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Publication numberUS4437614 A
Publication typeGrant
Application numberUS 06/425,884
Publication dateMar 20, 1984
Filing dateSep 28, 1982
Priority dateSep 28, 1982
Fee statusLapsed
Publication number06425884, 425884, US 4437614 A, US 4437614A, US-A-4437614, US4437614 A, US4437614A
InventorsTheodore Garcowski
Original AssigneeBinks Manufacturing Company
Export CitationBiBTeX, EndNote, RefMan
External Links: USPTO, USPTO Assignment, Espacenet
Electrostatic air atomization spray coating system
US 4437614 A
Abstract
An electrostatic air atomization spray coating system having a hand held spray gun, wherein a flow of air to the gun is sensed to control energization of a high voltage power supply for electrostatically charging spray particles, is characterized by a bypass valve on the spray gun which selectively permits air atomization spraying with or without electrostatics.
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Claims(8)
What is claimed is:
1. In an air atomization electrostatic spray coating system having a hand held spray gun, of the type wherein a flow of atomizing air to said gun is sensed by an air flow sensor for controlling energization of a high voltage power supply for a charging electrode on said gun, the arrangement being such that when the gun is triggered on and an air flow occurs the power supply is energized, and vice versa, the improvement comprising a bypass valve which is manually manipulatable to selectively bypass a flow of air to said gun around said air flow sensor to permit air atomization spraying with and without electrostatics.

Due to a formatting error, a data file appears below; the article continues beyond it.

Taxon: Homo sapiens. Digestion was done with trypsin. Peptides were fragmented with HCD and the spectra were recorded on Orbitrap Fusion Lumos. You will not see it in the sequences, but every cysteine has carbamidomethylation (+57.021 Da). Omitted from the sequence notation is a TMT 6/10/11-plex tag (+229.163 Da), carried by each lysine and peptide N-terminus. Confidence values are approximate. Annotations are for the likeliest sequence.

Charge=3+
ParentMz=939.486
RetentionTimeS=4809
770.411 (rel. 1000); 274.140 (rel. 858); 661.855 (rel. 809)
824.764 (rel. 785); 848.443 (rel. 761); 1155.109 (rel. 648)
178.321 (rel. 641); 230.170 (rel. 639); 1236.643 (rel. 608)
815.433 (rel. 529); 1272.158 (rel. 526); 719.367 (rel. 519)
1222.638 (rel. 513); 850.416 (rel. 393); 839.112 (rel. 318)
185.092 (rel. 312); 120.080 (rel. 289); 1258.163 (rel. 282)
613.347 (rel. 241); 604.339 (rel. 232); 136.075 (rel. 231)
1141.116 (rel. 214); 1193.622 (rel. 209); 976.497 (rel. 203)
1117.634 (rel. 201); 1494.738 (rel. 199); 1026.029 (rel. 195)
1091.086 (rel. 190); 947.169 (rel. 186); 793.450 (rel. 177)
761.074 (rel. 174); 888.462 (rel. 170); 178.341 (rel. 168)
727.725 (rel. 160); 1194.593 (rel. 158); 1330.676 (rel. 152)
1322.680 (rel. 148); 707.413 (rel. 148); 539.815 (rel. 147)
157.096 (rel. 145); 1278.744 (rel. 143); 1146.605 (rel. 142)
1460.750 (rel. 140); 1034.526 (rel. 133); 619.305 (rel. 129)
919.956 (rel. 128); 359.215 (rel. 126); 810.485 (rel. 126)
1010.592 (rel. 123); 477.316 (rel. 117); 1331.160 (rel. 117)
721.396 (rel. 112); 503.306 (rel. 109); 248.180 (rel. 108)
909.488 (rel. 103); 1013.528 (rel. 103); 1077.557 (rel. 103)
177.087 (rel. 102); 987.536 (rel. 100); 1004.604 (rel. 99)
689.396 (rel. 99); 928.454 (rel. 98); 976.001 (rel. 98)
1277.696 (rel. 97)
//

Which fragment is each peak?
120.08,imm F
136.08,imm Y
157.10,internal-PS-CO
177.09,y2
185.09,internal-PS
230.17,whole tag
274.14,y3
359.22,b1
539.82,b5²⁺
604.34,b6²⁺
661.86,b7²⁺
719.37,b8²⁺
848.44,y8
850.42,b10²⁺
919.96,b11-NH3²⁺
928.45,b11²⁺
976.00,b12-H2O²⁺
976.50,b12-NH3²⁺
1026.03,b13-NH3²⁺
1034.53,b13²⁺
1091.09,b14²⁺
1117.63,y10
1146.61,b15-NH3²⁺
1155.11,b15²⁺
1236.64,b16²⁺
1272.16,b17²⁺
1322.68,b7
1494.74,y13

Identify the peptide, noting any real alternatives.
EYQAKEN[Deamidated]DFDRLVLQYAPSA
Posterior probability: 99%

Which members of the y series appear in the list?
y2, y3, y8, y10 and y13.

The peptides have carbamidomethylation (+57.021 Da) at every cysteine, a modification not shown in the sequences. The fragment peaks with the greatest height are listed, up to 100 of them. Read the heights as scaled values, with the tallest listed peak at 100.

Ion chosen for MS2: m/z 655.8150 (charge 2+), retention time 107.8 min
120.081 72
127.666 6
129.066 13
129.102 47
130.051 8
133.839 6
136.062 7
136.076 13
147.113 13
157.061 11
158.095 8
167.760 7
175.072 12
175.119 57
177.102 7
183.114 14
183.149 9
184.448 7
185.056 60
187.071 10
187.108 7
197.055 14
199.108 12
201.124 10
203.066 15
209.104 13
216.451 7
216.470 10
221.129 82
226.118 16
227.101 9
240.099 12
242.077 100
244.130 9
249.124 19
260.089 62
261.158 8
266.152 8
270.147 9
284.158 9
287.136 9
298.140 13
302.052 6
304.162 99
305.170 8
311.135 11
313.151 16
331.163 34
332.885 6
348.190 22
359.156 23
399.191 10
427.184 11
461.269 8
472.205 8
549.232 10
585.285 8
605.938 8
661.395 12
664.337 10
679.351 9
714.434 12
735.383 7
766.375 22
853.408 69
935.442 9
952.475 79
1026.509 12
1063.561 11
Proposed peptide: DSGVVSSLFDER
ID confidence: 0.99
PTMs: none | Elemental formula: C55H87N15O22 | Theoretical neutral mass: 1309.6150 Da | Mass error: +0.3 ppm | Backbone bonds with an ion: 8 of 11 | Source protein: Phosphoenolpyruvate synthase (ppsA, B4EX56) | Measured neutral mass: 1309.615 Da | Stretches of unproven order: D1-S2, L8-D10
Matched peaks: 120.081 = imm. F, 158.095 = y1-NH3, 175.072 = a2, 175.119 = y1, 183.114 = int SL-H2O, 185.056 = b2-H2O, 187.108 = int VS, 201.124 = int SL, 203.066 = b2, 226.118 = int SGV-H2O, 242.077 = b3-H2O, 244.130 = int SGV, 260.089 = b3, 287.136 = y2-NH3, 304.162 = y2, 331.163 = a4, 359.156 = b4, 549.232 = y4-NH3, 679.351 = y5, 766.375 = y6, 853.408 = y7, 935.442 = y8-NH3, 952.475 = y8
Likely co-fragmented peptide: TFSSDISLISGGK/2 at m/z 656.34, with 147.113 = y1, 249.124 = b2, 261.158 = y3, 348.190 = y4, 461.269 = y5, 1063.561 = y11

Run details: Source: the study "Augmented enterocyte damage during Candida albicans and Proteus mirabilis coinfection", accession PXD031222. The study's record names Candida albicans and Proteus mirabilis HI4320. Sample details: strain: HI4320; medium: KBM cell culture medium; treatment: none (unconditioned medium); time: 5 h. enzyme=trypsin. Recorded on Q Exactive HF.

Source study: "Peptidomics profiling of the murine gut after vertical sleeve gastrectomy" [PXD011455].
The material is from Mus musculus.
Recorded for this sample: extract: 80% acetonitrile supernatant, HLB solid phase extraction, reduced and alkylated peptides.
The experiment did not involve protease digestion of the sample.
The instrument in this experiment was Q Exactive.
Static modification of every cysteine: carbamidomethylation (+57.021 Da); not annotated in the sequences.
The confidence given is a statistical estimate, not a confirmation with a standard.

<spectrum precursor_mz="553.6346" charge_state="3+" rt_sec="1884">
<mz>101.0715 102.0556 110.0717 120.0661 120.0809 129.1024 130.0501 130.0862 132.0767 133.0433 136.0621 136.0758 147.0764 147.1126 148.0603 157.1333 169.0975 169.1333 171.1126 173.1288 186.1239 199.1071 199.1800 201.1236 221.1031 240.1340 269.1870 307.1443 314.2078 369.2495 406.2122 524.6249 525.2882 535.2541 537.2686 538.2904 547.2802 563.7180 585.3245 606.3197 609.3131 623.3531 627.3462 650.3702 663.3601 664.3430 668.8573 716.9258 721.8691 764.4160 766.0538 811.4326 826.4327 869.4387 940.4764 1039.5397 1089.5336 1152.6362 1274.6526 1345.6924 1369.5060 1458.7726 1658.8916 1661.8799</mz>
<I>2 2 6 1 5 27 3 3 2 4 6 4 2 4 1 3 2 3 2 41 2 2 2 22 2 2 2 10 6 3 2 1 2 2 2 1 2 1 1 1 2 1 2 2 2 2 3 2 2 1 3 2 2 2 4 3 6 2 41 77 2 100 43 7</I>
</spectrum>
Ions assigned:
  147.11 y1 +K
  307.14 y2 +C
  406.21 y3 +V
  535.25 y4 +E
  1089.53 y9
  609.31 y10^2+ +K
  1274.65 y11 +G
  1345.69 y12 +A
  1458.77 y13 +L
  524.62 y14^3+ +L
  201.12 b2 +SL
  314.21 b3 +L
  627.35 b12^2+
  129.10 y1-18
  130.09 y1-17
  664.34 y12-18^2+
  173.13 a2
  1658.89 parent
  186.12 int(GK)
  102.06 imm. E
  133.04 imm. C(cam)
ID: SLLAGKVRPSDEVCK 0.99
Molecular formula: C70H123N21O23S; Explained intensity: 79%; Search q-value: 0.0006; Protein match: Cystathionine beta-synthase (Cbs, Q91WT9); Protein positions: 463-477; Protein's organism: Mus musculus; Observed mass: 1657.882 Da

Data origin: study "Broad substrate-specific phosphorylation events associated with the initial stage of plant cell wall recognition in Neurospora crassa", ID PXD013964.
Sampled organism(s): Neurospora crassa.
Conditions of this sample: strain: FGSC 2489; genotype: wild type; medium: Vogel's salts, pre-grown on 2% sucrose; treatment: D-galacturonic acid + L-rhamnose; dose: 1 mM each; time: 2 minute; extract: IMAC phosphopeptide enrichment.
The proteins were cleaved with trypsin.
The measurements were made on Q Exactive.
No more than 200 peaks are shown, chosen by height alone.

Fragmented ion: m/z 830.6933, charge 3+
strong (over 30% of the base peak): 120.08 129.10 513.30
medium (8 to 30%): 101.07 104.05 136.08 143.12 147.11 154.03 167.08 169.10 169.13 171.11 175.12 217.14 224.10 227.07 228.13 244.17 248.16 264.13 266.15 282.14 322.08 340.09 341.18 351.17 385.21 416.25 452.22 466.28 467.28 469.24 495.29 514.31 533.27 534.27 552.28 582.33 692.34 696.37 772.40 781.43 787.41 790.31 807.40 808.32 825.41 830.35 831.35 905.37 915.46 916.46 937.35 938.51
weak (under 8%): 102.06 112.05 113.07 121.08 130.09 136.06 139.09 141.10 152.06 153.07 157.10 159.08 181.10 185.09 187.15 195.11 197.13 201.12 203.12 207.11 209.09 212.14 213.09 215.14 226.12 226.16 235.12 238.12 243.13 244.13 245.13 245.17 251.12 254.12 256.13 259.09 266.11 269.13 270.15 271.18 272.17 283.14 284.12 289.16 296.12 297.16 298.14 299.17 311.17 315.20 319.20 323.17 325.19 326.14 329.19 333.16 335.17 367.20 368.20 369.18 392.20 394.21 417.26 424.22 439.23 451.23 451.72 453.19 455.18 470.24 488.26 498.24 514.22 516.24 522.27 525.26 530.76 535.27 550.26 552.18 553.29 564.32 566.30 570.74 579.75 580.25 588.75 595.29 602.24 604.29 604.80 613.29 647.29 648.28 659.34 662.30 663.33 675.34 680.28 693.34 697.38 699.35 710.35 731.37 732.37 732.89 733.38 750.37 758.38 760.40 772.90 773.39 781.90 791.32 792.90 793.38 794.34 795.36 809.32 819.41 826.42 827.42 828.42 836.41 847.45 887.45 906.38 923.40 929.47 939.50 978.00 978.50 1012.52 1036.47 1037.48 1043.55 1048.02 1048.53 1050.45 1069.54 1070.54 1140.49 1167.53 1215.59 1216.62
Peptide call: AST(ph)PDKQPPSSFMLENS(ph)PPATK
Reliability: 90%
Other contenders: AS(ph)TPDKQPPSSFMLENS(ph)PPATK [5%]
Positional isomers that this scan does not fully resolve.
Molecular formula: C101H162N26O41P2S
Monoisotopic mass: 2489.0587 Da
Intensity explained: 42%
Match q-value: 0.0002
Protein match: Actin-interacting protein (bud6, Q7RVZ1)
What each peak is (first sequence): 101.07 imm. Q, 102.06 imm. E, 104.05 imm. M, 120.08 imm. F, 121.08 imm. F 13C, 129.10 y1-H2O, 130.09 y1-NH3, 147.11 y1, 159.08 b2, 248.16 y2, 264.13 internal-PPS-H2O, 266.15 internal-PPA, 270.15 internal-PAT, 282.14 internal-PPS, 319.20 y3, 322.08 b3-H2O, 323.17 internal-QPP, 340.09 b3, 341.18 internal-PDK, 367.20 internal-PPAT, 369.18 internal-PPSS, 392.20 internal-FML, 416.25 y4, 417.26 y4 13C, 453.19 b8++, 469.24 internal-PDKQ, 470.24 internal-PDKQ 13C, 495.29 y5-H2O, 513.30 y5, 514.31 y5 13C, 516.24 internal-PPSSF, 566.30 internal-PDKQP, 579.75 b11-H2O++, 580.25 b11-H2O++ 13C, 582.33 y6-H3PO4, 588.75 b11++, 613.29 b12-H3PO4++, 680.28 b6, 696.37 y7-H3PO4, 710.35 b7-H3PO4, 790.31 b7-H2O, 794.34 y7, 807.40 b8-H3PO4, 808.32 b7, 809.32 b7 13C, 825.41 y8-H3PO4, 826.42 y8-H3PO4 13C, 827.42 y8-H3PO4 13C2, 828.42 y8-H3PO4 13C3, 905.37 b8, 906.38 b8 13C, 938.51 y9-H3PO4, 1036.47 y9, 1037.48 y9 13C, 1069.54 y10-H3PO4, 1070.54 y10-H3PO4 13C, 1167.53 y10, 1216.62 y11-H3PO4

2. In a system as in claim 1, wherein said bypass valve is mounted on said spray gun.
3. In a spray coating system of the type including a hand held air atomization electrostatic spray gun having a coating material inlet for connection with a supply of coating material, an air inlet for connection through a line with a supply of air under pressure, and a charging electrode; a high voltage power supply having an output electrically connected with said electrode and energizable to apply a high voltage to said electrode; and an air flow sensor coupled with said line and with said power supply for sensing the presence or absence of a flow of air through said line in response to said spray gun being turned on or off and for respectively energizing or deenergizing said power supply in response thereto, the improvement comprising bypass valve means coupled with said line for connecting air in said line with said air inlet to said gun and manually manipulatable between a first position whereat said line is, and a second position whereat said line is not, coupled with said air flow sensor, whereby when said bypass valve means is in said first position said power supply is, and when in said second position said power supply is not, energized to apply a high voltage to said electrode when said gun is turned on.
4. In a spray coating system as in claim 3, wherein said bypass valve means is mounted on said spray gun.
5. In a spray coating system as in claim 3, wherein air in said line flows through said air flow sensor for being sensed thereby when said bypass valve means is in said first position, but bypasses said air flow sensor when said bypass valve means is in said second position.
6. In a spray coating system as in claim 3, wherein said air flow sensor is mounted on said power supply, said bypass valve means is mounted on said spray gun and said power supply is remote from said spray gun.
7. In a spray coating system as in claim 3, wherein said bypass valve means comprises a shuttle valve.